From the Negeb Judah turned into the shephelah, and took the three principal cities of the Philistines along the line of coast, viz., Gaza, Askelon, and Ekron, with their territory. The order in which the names of the captured cities occur is a proof that the conquest took place from the south. First of all Gaza, the southernmost of all the towns of the Philistines, the present Guzzeh; then Askelon (Ashkulân), which is five hours to the north of Gaza; and lastly Ekron, the most northerly of the five towns of the Philistines, the present Akîr (see at Jos_13:3). The other two, Ashdod and Gath, do not appear to have been conquered at that time. And even those that were conquered, the Judaeans were unable to hold long. In the time of Samson they were all of them in the hands of the Philistines again (see Jdg_14:19; Jdg_16:1.; 1Sa_5:10, etc.). - In Jdg_1:19 we have a brief summary of the results of the contests for the possession of the land. "Jehovah was with Judah;" and with His help they took possession of the mountains. And they did nothing more; "for the inhabitants of the plain they were unable to exterminate, because they had iron chariots." הֹורִישׁ has two different meanings in the two clauses: first (וַיֹּרֶשׁ), to seize upon a possession which has been vacated by the expulsion or destruction of its former inhabitants; and secondly (לְהֹורִישׁ, with the accusative, of the inhabitants), to drive or exterminate them out of their possessions-a meaning which is derived from the earlier signification of making it an emptied possession (see Exo_34:24; Num_32:21, etc.). "The mountain" here includes the south-land (the Negeb), as the only distinction is between mountains and plain. "The valley" is the shephelah (Jdg_1:9). לְהֹורִישׁלֹא, he was not (able) to drive out. The construction may be explained from the fact that לֹא is to be taken independently here as in Amo_6:10, in the same sense in which אַיִן before the infinitive is used in later writings (2Ch_5:11; Est_4:2; Est_8:8; Ecc_3:14 : see Ges. §132-3, anm. 1; Ewald, §237, e.). On the iron chariots, i.e., the chariots tipped with iron, see at Jos_17:16. - To this there is appended, in v. 20, the statement that "they gave Hebron unto Caleb," etc., which already occurred in Jos_15:13-14, and was there explained; and also in Jdg_1:12 the remark, that the Benjaminites did not drive out the Jebusite who dwelt in Jerusalem, which is so far in place here, that it shows, on the one hand, that the children of Judah did not bring Jerusalem into the undisputed possession of the Israelites through this conquest, and, on the other hand, that it was not their intention to diminish the inheritance of Benjamin by the conquest of Jerusalem, and they had not taken the city for themselves. For further remarks, see at Jdg_1:8.
The hostile attacks of the other tribes upon the Canaanites who remained in the land are briefly summed up in
Jdg_1:22-36. Of these the taking of Bethel is more fully described in Jdg_1:22-26. Besides this, nothing more is given than the list of the towns in the territories of western Manasseh (Jdg_1:27, Jdg_1:28), Ephraim (Jdg_1:29), Zebulun (Jdg_1:30), Asher (Jdg_1:31, Jdg_1:32), Naphtali (Jdg_1:33), and Dan (Jdg_1:34, Jdg_1:35), out of which the Canaanites were not exterminated by these tribes. Issachar is omitted; hardly, however, because that tribe made no attempt to disturb the Canaanites, as Bertheau supposes, but rather because none of its towns remained in the hands of the Canaanites.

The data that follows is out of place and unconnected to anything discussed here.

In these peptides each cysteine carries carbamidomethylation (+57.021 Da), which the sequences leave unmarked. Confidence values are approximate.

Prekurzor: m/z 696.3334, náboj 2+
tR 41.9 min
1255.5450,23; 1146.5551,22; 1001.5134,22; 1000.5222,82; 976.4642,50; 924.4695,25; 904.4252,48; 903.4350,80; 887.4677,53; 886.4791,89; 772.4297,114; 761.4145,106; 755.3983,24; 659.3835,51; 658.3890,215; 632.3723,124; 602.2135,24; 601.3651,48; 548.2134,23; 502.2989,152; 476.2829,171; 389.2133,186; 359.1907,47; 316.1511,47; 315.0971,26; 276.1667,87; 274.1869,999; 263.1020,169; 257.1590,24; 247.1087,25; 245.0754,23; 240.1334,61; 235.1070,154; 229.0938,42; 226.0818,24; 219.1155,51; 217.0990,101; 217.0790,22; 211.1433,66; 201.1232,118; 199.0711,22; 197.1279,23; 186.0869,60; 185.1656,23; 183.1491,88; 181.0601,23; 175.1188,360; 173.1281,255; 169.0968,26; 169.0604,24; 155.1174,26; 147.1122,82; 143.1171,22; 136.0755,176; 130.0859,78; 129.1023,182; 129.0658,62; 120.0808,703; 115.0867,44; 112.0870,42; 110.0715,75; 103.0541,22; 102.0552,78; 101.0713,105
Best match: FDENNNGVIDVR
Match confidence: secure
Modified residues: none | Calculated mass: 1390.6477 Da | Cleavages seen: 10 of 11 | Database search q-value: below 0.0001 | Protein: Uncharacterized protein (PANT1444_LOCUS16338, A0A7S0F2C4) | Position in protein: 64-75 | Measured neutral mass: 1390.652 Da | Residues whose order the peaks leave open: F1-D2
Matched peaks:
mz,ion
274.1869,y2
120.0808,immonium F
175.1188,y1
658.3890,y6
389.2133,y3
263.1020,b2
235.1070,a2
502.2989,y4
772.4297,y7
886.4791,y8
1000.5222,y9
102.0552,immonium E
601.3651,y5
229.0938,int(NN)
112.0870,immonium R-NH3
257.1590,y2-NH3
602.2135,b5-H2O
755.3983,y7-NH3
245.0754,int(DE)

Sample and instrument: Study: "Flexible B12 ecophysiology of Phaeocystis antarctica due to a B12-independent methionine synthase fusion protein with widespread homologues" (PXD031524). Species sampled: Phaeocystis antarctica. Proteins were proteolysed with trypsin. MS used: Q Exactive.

And you can make sense of that Boanerges? my mind=kaboom!:rolleyes:
I'll have to sit down later when I have a chance to break it down and digest it all. Thanks for posting it up, though,I do appreciate that.
Between commentay and facts

While there are plenty of situations where the textual descriptions include details of a conceptual nature and amount to commentary, this is not one of them.
A good, thorough reading of Josua will also make clear that they were not the only ones, there are other examples to include some of Judges.
This is just a dry factual statement of fact.
Gotta tell between the two...

There is nothing negative to be attributed to them other than having tried and failing.

The tactical bible will reveal that light infantry can't do anything but run when you have iron-equiped chariots coming your way.
God's word is geared toward what to do if they were invaded.

Israel is mostly mountainous and well suited to light infantry,
on level ground, you're in enemy territory, chariots have the advantage, you either get shot or trampled.

Iron chariots...
The chariots of the time were made of wood and wicker with bronze fittings for the wheels and the attachment of its parts.
Having Iron fittings and shields meant two things;
an enemy with superior technological and commercial capabilities, they could afford to loose troops and kick you out without much of a problem.

What really amuses me is that your friend doesn't realize that he's doing commentary on a text he doesn't believe in, its obvious that his position is not his own...


Israel was told to take the land they were promiosed. Give me faith in God's Word over an iron chariot anyday brother. David slew Goliath with a rock. Israel often did not loose one man to have victory when they moved out in faith according to God's Word. He is